Investors should prepare for at least a temporary imposition of auto tariffs before this summer, Morgan Stanley has said.
“Although we expect any auto tariffs would be fleeting, the event would certainly create at least some near-term pressure on economic fundamentals and investor sentiment,” Morgan Stanley’s Michael Zezas and Meredith Pickett wrote in a Feb. 13 note, calling it a “low-conviction” view.
While Morgan Stanley expects any tariffs to be rolled back quickly, implementation could happen by the summer, the strategists said.
US Secretary of Commerce Wilbur Ross is expected by Sunday to submit to US President Donald Trump a report on his investigation assessing how imports of autos and vehicle parts affect US national security.
Trump has threatened a tariff of as much as 25 percent and has focused on vehicles from the EU.
He has pledged to refrain from imposing new levies on vehicles imported from the EU while the two sides try to reach a broader trade agreement.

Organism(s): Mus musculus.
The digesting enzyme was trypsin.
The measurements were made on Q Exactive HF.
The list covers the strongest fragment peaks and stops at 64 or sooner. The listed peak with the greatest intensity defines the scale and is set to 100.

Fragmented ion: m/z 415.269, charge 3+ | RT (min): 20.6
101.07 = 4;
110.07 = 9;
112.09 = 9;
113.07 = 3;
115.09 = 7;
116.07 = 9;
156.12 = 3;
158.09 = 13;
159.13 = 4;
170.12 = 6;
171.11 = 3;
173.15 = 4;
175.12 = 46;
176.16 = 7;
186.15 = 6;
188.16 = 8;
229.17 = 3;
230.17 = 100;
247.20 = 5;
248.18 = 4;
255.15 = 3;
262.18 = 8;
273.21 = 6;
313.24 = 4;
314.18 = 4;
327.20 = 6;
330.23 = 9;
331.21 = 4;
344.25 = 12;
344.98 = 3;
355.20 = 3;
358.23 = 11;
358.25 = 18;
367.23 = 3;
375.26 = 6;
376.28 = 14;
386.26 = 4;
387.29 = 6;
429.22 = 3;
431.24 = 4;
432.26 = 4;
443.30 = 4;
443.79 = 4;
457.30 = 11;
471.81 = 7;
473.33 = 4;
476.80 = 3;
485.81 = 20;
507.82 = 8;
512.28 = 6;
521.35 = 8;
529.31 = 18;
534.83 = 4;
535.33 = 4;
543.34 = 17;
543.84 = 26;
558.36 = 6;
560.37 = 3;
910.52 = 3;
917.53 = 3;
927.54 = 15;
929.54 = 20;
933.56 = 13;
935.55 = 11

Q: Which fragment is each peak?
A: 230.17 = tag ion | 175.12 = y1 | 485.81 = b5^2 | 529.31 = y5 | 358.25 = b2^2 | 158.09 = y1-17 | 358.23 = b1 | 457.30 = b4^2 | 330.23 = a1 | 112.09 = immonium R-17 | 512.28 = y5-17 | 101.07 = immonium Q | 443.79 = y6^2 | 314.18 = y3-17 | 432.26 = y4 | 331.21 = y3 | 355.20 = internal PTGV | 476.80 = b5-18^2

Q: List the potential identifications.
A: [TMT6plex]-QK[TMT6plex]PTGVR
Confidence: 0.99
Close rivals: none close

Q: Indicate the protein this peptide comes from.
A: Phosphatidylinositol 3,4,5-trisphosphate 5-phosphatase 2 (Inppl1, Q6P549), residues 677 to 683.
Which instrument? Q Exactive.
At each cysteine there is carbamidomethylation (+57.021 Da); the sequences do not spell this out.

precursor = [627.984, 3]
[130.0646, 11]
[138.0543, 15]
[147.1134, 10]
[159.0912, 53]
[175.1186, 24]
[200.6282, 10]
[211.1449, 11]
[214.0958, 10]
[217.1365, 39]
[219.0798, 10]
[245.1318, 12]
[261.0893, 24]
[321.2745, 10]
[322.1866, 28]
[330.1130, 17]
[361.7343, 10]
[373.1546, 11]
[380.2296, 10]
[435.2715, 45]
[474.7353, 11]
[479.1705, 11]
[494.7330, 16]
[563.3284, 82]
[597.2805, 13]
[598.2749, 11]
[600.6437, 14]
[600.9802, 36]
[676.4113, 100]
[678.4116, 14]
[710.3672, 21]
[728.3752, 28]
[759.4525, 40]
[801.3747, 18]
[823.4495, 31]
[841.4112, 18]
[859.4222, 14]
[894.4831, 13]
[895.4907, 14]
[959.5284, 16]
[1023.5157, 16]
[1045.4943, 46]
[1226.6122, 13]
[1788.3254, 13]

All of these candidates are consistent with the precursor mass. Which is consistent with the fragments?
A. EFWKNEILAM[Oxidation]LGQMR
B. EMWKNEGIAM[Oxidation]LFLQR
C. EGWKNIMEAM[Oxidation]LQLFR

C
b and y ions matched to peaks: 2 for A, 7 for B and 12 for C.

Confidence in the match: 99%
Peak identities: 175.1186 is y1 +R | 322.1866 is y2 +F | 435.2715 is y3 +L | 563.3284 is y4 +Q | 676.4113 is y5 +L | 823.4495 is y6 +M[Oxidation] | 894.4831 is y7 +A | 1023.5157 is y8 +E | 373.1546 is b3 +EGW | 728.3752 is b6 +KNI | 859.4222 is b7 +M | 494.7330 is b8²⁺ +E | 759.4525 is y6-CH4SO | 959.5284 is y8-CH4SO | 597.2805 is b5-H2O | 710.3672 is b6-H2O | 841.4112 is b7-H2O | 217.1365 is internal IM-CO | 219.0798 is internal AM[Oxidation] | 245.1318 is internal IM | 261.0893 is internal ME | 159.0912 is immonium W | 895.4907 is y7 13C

In assessing the negative effect of any tariffs, the strategists cited a Center for Automotive Research report from July that said the price of new and used vehicles would rise, and dealers would see employment declines and a decrease in revenue.
Goldman Sachs Group Inc is also warning investors to brace for the possibility of tariffs.
A report recommending them could come as a “slight surprise” to financial markets, economist Alec Phillips wrote in a note yesterday.
He sees a 40 percent chance of broader auto tariffs “at least temporarily,” in an attempt to obtain greater concessions from the EU and/or Japan.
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